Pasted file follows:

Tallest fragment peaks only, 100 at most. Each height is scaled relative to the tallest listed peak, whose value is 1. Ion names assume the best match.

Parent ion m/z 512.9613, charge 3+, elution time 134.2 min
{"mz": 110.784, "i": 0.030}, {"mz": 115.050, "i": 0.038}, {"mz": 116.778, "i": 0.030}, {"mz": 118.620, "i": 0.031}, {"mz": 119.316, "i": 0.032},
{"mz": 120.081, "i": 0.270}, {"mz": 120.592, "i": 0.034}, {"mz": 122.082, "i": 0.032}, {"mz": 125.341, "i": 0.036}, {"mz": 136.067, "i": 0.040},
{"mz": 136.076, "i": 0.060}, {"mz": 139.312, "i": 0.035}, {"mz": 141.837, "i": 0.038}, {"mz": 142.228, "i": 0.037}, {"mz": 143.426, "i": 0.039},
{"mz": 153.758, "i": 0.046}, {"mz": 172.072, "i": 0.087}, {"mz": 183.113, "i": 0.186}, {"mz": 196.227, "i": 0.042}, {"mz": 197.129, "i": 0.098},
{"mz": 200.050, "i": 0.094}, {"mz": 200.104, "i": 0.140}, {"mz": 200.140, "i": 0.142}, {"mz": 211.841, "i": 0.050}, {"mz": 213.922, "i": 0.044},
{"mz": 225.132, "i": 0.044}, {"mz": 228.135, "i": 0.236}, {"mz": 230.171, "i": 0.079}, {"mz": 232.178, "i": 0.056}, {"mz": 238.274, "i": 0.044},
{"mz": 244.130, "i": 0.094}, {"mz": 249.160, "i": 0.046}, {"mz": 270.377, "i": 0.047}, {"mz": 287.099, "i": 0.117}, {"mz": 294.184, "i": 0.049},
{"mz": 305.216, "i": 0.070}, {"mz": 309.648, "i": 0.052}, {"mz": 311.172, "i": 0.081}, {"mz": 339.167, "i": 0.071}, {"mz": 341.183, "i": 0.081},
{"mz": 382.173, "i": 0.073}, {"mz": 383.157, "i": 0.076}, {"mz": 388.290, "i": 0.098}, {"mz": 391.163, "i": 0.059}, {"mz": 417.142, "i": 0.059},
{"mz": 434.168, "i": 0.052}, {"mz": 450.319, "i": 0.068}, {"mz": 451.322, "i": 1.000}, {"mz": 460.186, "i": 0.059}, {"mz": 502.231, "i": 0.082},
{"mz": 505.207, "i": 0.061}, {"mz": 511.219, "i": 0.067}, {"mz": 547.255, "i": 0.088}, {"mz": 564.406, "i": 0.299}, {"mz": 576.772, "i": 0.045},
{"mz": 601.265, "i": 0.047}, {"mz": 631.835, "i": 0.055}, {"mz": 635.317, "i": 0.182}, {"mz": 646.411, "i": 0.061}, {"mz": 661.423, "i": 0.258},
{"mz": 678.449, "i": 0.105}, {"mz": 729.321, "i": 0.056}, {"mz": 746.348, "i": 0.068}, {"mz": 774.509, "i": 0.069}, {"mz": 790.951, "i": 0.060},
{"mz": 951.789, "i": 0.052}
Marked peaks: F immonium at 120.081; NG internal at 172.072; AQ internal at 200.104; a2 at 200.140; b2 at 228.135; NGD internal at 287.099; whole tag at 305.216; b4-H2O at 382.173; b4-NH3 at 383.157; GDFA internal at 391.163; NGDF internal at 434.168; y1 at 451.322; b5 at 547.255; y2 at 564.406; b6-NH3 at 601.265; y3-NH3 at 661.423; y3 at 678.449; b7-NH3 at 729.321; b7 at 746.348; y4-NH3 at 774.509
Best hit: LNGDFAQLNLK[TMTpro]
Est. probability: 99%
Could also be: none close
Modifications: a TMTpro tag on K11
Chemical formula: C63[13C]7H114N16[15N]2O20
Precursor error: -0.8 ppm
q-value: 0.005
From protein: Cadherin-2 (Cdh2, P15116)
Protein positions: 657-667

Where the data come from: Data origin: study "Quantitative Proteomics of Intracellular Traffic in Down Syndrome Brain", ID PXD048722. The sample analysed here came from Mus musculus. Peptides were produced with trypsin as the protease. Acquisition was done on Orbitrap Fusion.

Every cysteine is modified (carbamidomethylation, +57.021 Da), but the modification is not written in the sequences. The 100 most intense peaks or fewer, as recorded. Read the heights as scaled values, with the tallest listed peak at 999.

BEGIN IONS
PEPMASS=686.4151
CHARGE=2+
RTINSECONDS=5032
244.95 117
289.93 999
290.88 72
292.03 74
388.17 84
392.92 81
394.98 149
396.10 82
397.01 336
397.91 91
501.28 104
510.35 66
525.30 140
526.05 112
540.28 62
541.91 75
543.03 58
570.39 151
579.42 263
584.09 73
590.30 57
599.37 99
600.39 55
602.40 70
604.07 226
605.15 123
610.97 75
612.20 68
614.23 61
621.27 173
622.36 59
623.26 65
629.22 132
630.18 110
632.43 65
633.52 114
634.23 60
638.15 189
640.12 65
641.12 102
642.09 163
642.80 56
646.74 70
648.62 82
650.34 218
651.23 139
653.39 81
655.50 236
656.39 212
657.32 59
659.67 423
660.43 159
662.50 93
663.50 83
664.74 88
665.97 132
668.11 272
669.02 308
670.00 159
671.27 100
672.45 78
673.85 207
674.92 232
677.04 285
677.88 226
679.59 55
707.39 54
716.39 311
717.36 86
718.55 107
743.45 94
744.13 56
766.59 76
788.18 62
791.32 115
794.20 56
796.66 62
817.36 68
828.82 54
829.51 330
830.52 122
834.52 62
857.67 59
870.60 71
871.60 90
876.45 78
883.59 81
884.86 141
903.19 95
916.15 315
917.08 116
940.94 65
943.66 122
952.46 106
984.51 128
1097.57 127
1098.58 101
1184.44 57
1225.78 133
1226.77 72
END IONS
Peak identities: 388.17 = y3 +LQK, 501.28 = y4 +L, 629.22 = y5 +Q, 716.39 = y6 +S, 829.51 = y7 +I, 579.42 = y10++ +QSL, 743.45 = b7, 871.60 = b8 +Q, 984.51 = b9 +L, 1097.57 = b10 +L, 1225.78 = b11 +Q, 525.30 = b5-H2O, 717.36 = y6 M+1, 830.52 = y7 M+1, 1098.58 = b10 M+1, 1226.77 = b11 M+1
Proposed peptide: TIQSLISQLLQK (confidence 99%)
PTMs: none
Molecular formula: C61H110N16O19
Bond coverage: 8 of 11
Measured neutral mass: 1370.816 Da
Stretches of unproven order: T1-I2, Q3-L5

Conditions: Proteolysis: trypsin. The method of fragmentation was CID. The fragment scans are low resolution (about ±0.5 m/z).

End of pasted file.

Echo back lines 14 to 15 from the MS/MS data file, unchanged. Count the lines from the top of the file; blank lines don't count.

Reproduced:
{"mz": 601.265, "i": 0.047}, {"mz": 631.835, "i": 0.055}, {"mz": 635.317, "i": 0.182}, {"mz": 646.411, "i": 0.061}, {"mz": 661.423, "i": 0.258},
{"mz": 678.449, "i": 0.105}, {"mz": 729.321, "i": 0.056}, {"mz": 746.348, "i": 0.068}, {"mz": 774.509, "i": 0.069}, {"mz": 790.951, "i": 0.060},